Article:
Narratives of disjuncture: women garment workers of Bangladesh and sexuality in literature and social sciences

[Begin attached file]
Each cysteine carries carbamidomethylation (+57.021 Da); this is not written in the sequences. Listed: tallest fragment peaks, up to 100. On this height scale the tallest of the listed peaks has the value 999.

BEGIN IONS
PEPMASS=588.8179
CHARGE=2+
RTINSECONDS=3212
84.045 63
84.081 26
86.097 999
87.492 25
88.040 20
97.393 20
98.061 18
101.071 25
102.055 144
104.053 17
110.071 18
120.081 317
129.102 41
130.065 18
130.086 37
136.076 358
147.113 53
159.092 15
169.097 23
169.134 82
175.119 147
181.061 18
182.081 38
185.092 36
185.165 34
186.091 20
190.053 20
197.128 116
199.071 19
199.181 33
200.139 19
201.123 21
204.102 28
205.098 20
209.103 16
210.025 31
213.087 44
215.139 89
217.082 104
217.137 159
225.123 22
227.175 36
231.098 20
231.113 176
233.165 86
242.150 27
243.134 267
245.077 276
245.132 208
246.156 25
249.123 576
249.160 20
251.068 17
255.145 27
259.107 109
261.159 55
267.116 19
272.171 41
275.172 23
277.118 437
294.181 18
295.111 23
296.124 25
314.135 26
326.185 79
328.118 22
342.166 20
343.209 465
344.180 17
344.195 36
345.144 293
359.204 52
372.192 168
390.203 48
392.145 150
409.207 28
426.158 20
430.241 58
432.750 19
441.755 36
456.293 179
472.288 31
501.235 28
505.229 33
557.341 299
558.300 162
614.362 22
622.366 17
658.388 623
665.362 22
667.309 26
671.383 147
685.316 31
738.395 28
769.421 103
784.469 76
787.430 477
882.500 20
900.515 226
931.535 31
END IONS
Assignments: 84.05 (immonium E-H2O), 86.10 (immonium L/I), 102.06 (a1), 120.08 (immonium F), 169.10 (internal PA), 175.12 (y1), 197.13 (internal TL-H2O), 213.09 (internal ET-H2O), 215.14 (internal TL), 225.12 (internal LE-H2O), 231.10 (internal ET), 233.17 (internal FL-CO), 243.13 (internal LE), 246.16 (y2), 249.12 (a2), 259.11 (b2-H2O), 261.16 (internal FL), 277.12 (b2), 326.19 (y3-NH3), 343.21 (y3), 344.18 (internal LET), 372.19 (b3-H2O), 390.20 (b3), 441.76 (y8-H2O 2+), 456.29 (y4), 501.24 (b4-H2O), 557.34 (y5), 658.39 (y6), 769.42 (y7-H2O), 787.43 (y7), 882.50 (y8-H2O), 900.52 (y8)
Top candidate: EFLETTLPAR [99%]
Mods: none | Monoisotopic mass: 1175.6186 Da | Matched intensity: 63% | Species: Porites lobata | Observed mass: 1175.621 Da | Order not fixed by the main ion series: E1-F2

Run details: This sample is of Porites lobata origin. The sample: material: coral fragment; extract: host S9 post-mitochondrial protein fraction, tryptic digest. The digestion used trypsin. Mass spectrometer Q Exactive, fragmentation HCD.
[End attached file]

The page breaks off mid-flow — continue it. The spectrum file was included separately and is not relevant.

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The women garment workers of Bangladesh figure highly in our national consciousness. They are undoubtedly the women of the nation. From social sciences to economics to media, their presence is everywhere. They are simultaneously figures of anxiety and figures of celebration. While the news of garment workers’ exploitation in the form of low pay, lack of benefits and paid leave, lack of safe transport, lack of building safety regulations drive us towards a state of anxiety, their achievements in the economic sector make us proud and make us want to celebrate their hard work. However, the garment workers are curiously missing from the realm of literature. It is surprising that the image of the decrepit, fatigued garment worker bending over a sewing machine or the howling, lamenting worker who has lost a limb in a factory accident is rarely portrayed in the pages of literature. Nevertheless, there are a few literary works available which have attempted to encase the woes and the pleasures of the lives of the garment workers. The works that have been used in this paper are Nasreen Jahan’s novel Krush Kathe Konna, Khandokar Masud Rana’s novel Garments Konnar Attokotha and Tahmima Anam’s short story “Garments.” I have used the works of Dina Siddiqi, Petra Dannecker and Naila Kabeer for the social sciences perspective. Although this absence of the garment women from the world of literature can be a legitimate topic for research, this paper is concerned with the narrative differences between the representations of garment workers in literature and social sciences. In the differences between these two discourses, there emerges a disjuncture. This paper talks about the nature of this disjuncture and the reasons behind it.